Combat flight simulators are classified according to their historical period, type of aircraft, and level of detail. This method of classifying means that many simulators belong to more than one category, which leads to arguments about what can be considered actual simulations instead of games. Generally, simulations are expected to be imitations of real-world technology, while games are not; therefore, every game with flying in them does not fit into the category of "flight simulation."
Simulator realism can be classified as the following:
- Arcade game (least realistic)
- survey simulation
- study simulation (most realistic)
The tables below define rough guidelines of what might classify as combat flight simulation games.
World War IEdit
|Knights of the Sky||MicroProse||(1990)|
|Red Baron||Sierra Entertainment||(1990)|
|Dawn Patrol||Rowan Software||(1994)|
|Wings of Glory||Origin Systems||(1994)|
|Flying Corps||Empire Interactive||(1996)|
|Red Baron II||Sierra||(1997)|
|Red Baron 3D||Sierra||(1998)|
|First Eagles: The Great War 1918||Third Wire||(2007)|
|Over Flanders Fields||OBD Software||(2005)|
|Wings Over Flanders Fields||OBD Software||(2014)|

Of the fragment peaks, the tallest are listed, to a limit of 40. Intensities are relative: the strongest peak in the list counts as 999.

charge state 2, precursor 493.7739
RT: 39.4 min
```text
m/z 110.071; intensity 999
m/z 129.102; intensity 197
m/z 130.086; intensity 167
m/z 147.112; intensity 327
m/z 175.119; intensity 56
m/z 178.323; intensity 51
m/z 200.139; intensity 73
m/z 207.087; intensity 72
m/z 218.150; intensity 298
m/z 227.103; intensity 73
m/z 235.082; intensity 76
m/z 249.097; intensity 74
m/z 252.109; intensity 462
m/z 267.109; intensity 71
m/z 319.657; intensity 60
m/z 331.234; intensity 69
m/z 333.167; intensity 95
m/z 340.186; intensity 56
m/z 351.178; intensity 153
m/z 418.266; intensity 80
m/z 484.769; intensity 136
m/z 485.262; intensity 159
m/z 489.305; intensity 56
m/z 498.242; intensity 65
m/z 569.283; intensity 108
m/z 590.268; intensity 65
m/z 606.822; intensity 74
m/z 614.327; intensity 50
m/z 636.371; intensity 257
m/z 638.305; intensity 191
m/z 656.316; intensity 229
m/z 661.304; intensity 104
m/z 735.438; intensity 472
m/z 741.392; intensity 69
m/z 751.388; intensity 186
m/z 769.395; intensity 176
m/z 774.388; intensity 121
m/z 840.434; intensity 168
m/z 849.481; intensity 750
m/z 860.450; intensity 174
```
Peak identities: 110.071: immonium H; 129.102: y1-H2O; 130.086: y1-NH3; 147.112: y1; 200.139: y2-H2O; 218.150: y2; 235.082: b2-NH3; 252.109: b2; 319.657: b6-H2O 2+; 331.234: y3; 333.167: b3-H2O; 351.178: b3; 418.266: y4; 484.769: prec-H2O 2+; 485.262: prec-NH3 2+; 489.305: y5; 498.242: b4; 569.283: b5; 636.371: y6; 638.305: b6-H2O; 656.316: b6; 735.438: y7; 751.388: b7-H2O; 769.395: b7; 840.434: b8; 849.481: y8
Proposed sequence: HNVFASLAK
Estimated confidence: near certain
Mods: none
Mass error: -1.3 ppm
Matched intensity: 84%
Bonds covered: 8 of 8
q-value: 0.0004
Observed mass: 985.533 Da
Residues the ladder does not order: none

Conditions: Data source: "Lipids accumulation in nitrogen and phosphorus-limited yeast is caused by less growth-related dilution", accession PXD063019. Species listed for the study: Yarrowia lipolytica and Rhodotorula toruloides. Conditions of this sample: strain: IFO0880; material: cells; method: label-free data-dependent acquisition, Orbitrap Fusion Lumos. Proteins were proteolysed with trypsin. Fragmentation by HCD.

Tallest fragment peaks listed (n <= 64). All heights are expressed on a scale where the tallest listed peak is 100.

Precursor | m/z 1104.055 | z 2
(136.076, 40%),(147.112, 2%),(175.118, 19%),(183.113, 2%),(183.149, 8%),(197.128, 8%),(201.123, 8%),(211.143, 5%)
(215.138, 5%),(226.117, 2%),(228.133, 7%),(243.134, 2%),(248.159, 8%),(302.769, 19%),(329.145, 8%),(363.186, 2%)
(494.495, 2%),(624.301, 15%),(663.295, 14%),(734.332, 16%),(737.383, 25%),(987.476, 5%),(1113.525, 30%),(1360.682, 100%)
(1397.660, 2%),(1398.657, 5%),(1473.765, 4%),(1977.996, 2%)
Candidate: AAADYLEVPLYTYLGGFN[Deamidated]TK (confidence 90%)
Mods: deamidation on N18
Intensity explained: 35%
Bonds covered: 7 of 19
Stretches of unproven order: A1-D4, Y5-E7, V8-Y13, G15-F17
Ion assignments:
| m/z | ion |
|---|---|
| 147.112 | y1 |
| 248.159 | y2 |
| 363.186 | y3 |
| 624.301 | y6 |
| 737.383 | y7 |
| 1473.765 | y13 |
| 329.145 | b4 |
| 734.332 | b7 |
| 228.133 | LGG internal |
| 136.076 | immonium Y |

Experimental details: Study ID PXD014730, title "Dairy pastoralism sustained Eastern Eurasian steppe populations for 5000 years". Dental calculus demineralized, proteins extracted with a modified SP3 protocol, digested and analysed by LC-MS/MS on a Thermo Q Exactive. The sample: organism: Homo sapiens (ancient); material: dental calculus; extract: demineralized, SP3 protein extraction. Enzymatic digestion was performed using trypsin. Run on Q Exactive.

|Rise of Flight: The First Great Air War||777 Studios||(2009)|
World War IIEdit
|Chuck Yeager's Air Combat||Electronic Arts||(1991)|
|Sabre Ace: Conflict Over Korea||Eagle Interactive||(1997)|
|MiG Alley||Rowan Software||(1999)|
|War Thunder||Gaijin Entertainment||(2013)|
|Chuck Yeager's Air Combat||Electronic Arts||(1991)|
|Flight of the Intruder||Spectrum Holobyte||(1991)|
|Wings Over Vietnam||Third Wire||(2004)|
|fighters Anthology||Jane's Combat Simulations||(1997)|
|Strike Fighters 2: Vietnam||Third Wire||(2009)|
|War Thunder||Gaijin Entertainment||(2018)||Vietnam-era aircraft added from update 1.81|
A survey simulation is a classification of simulator that includes a variety (or survey) of aircraft from the period in question. This type of classification applies to many historical combat simulators, and typically includes aircraft from all nations participating in the conflict. Early simulators suffered from flight models and instrument panels that differed little between aircraft. As the technology got better, so did the diversity of aircraft, which forced the virtual pilot to learn the carefully modelled strengths and weaknesses of the various types of aircraft (e.g. the different fighting and flying styles of a Spitfire versus a Messerschmitt 109 in IL-2 Sturmovik or a Mitsubishi Zero versus a US Navy F4F Wildcat in Combat Flight Simulator 2).
Modern jet survey simulators have been developed as well, such as US Navy Fighters (USNF) and Jane's USAF by Jane's/Electronic Arts, typically with simplified and generic modelling of radar, navigation, and weapons. The turn of the century saw advancements in technology that increased the capabilities of these simulators, simplifying and improving their weapon handling and flight models, as well as updated visuals. Titles featuring these improvements include Jane's Combat Simulations, a line of flight simulations originally developed by Electronic Arts and later continued by the company Third Wire, as well as the series Strike Fighters: Project 1 and Wings over Europe.